Her daughter Sharone Luton, speaking after Yocheved, said “it’s wonderful” to have her mother back, calling her “a ray of light.”
“My mom is very much hoping that all the people who were with her will come back,” Luton added. “Our hearts are with the over 200 hostages still there. Our heart is with my dad and all the captives that are still there.”
She said she was happy to hear her mother was well treated, but stressed that she did “not know” how other hostages were being treated because her mother only saw about 25 fellow captives.
Lifshitz’s husband remains in Hamas captivity, and Luton said the family still has no information on his fate.
“He was not with my mom, so my mom doesn’t know where he is,” she told the BBC in an interview.
“My father was getting more frail. He was very involved in rights for Palestinians and working towards peace with our neighbors,” she said, adding that he was a long-time campaigner for coexistence with the Palestinians.
“And I hope that he’s there and he’s being looked after and he’s got the chance to talk,” she said. “He speaks good Arabic, so can communicate very well with the people there. He knows many people in Gaza. I want to think he’s going to be okay.”
‘Hamas propaganda win’
Widespread criticism erupted in the wake of Lifshitz’s press conference, given her praise for her Hamas captors and criticism of Israel.
The Kan public broadcaster reported Israeli PR experts calling the decision to put Lifshitz in front of cameras a “mistake.” It noted that international media was now reporting on Hamas’s kindness in taking care of the hostage’s needs.
In Israel Hayom, columnist Eddie Rothstein called the interview a “propaganda win for Hamas.”
“What a brave and enlightened woman, the kind we thought they no longer make in Israel, and what clumsy handling of the event,” he wrote. “The truth is you don’t need to be a PR expert to know you can’t have a press conference like this live on TV.”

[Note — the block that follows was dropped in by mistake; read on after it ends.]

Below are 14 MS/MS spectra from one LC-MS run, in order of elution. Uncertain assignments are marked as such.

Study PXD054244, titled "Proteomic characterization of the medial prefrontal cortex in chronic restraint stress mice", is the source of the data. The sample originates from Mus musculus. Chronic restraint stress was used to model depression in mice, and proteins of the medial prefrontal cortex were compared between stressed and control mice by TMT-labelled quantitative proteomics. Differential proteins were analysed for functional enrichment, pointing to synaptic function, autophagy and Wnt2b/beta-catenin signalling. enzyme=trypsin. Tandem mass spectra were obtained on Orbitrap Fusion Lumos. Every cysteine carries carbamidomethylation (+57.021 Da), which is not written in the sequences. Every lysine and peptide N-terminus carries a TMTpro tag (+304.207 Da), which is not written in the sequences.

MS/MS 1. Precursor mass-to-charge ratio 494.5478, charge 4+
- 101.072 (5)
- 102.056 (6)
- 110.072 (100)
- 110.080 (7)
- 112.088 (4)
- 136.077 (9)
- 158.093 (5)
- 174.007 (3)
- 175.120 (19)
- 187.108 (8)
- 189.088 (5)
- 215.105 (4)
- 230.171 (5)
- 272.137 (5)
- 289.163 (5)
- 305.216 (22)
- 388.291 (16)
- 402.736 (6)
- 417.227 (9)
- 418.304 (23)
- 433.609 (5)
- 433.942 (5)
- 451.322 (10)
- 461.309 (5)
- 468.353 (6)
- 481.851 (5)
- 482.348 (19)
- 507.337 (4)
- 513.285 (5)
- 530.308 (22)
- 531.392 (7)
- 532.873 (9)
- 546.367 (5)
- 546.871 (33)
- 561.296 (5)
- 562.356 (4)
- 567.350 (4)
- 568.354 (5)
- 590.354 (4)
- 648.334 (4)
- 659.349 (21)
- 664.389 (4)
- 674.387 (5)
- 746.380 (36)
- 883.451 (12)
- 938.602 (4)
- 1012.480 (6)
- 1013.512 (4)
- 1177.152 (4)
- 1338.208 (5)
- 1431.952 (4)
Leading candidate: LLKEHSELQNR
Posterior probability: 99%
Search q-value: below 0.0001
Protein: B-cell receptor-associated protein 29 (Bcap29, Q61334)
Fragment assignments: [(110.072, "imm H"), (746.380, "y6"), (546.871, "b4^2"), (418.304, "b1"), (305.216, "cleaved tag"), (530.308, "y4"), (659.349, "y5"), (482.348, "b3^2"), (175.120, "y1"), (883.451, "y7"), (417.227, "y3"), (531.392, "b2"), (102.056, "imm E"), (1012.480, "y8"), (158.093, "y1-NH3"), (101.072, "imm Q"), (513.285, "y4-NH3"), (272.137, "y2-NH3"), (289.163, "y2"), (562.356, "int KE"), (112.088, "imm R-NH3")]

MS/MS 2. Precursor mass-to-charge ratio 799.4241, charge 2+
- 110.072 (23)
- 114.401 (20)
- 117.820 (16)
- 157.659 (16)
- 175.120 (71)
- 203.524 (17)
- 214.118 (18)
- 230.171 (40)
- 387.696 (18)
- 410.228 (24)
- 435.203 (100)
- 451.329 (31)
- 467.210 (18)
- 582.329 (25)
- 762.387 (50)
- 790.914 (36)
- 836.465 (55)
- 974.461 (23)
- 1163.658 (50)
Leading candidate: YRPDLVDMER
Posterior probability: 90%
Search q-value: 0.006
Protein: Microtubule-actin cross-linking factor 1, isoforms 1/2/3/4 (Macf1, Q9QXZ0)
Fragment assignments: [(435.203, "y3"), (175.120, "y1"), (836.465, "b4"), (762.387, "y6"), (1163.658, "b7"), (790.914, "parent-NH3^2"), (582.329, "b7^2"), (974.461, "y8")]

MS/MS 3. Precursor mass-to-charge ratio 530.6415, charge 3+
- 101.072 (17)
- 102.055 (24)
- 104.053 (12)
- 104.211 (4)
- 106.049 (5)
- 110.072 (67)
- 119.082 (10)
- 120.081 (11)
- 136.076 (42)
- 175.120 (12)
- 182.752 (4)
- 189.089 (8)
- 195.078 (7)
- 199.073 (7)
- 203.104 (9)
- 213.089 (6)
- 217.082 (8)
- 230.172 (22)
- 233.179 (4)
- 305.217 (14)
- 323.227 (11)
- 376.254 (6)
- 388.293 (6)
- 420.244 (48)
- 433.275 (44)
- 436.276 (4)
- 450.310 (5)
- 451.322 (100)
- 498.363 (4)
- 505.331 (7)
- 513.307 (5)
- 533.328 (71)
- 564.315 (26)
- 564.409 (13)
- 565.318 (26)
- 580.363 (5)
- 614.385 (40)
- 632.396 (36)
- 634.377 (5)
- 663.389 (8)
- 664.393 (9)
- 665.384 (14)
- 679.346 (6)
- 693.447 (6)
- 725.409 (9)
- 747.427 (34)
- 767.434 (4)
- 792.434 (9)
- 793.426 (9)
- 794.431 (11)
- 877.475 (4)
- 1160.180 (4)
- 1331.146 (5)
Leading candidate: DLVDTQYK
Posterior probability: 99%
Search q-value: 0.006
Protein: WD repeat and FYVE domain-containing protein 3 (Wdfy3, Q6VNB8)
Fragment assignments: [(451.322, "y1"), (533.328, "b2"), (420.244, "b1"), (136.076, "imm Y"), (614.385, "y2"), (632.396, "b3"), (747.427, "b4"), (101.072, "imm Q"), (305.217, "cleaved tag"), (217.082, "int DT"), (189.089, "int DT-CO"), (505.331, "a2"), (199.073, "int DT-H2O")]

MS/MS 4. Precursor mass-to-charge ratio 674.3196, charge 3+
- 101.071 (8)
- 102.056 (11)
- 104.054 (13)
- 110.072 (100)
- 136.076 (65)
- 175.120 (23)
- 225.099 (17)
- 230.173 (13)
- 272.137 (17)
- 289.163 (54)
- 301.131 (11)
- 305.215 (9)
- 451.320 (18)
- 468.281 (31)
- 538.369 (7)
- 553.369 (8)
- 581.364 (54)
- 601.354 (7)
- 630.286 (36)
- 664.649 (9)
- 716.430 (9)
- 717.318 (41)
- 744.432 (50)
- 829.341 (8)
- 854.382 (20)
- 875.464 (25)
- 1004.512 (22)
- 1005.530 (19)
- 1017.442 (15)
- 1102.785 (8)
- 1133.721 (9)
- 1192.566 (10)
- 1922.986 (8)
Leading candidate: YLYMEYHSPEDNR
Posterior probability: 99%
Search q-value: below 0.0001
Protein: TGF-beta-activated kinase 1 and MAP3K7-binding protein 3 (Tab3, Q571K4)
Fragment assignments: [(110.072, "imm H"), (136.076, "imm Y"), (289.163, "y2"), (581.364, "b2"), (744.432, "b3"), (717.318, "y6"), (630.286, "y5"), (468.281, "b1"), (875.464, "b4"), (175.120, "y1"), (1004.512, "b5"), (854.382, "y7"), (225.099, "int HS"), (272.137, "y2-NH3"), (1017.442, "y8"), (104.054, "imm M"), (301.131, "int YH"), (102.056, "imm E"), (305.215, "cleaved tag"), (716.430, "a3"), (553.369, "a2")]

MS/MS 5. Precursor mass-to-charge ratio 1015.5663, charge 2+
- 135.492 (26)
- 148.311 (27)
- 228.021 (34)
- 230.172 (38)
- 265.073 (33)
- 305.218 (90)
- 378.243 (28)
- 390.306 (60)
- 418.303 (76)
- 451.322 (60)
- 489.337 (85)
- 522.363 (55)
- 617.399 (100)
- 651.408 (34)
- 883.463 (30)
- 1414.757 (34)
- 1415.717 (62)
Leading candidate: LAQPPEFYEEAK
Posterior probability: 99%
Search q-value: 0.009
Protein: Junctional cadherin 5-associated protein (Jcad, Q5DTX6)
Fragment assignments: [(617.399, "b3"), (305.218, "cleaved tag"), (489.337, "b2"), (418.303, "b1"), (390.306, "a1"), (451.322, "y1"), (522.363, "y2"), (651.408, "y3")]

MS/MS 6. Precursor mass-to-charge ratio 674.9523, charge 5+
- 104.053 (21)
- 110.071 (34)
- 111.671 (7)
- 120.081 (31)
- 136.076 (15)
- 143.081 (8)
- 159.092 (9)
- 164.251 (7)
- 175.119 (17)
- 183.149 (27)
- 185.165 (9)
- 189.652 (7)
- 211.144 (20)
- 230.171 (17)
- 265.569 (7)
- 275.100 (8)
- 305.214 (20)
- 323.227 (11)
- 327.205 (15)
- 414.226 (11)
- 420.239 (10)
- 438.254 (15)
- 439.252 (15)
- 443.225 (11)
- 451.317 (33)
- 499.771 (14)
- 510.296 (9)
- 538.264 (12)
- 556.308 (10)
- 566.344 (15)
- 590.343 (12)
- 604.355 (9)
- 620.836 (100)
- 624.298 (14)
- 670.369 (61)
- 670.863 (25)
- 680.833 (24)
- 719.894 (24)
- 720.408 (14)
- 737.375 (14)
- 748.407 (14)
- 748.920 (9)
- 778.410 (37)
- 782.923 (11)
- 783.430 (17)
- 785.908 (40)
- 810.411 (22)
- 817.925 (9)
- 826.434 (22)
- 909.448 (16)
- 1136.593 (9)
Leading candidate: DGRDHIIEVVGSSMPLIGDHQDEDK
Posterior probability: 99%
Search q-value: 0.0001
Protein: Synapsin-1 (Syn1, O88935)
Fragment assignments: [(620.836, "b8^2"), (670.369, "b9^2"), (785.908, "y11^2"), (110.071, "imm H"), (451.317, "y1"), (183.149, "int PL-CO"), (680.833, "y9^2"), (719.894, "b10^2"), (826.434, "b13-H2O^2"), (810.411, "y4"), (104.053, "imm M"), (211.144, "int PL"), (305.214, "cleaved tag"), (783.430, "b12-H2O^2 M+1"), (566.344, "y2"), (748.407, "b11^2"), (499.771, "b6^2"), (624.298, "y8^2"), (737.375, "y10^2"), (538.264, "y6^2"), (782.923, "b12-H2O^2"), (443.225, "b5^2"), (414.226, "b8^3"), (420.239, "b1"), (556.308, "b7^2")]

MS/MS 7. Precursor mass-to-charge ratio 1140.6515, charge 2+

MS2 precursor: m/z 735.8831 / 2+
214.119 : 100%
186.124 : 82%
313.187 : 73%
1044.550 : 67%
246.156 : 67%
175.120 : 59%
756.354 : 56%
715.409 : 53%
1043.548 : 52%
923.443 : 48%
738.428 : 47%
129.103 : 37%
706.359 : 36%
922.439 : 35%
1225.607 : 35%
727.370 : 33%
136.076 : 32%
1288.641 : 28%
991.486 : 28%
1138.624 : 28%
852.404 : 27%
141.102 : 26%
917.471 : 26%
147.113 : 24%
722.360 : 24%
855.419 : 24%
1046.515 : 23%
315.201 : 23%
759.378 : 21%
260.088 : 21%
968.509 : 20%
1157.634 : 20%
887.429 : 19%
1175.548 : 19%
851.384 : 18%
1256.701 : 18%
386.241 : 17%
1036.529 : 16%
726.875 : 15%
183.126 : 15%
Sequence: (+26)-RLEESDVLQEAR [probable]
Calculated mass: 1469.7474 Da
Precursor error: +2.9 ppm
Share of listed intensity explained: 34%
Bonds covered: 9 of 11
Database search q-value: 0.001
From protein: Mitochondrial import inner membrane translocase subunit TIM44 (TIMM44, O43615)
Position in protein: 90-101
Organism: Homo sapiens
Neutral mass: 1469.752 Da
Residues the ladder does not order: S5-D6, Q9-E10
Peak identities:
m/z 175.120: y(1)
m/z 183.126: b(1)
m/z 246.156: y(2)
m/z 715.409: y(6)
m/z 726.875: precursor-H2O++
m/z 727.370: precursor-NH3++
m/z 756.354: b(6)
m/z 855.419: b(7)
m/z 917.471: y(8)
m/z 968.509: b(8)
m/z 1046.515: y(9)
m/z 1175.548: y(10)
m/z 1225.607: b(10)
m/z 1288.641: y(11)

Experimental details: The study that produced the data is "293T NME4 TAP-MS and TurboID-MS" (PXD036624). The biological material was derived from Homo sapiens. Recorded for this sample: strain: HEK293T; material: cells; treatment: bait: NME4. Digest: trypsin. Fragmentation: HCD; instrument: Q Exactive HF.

“There’s no doubt that Lifshitz’s statement could have been managed better,” tweeted Channel 12 reporter Daphna Liel, who added that Lifshitz’s descriptions of her ordeal were still pretty shocking. “Anyone sane should understand that medical attention she was given [by Hamas] was intended to keep their bargaining chips alive and not from the kindness of their hearts.”
The channel’s Dana Weiss called the press conference a “disaster,” and noted the lack of state oversight of the event.
ToI’s Tal Schneider tweeted criticism of the hospital’s spokesperson, who had put Lifshitz in front of the cameras, rather than just her family members, and bragged about his ability to get a “wow factor” for journalists on Instagram. “From a professional point of view, this is an embarrassment for the hospital,” she wrote on X.
Son says she spoke her mind
The Lifshitz couple, who were among the founders of Nir Oz, were peace activists and regularly transported patients from Gaza to receive medical treatment in hospitals across Israel.
Yocheved’s son Yizhar said after the press conference that his mother had been debriefed “sensitively” by the Shin Bet on Monday night. He said she had spoken her mind at the press conference, and would never say anything anyone had asked her to say.
The government thanked both Egypt and the Red Cross Monday night for their roles in freeing and transporting Lifshitz and Cooper, and vowed to “continue to work to the best of our abilities and with full effort to locate all the missing and bring all the hostages home.”
On Tuesday morning, IDF Spokesman Rear Adm. Daniel Hagari thanked Egypt for playing a “key role” in the release of the two Israeli hostages.
“We are happy for their return, but at the same time, I want to mention that the husbands of Yocheved [Lifshitz] and Nurit [Cooper] are still being held captive by Hamas. They are just two among the 222 hostages,” he said.
He said the IDF had worked for their release and that “Egypt played a key role in the issue. Its efforts are appreciated. We thank Egypt and the Red Cross and we are committed to returning all the hostages home.”
On a Hamas propaganda video showing Lifshitz and Cooper being released by Hamas terrorists, Hagari said: “We must not become confused for even a moment, this is part of the psychological terror that Hamas uses to seemingly show that it is a humanitarian organization.”
“It’s a cynical video and it won’t make us forget October 7,” he added.
On Friday evening, Hamas released two American-Israelis, mother and daughter Judith and Natalie Ra’anan, also via the Rafah crossing with Egypt.
The two were handed over to the Red Cross, which then handed them over to Israel. Hamas also said that release was made “for humanitarian reasons.” Eight other members of Judith and Natalie’s extended family are among the hostages. Two members of the extended family were killed by terrorists in Hamas’s October 7 onslaught.
US officials over the past week have reportedly been urging Israel to delay its ground operation in the Gaza Strip to allow more time for negotiations to release more hostages.
Amy Spiro, Emanuel Fabian, Jessica Steinberg and agencies contributed to this report.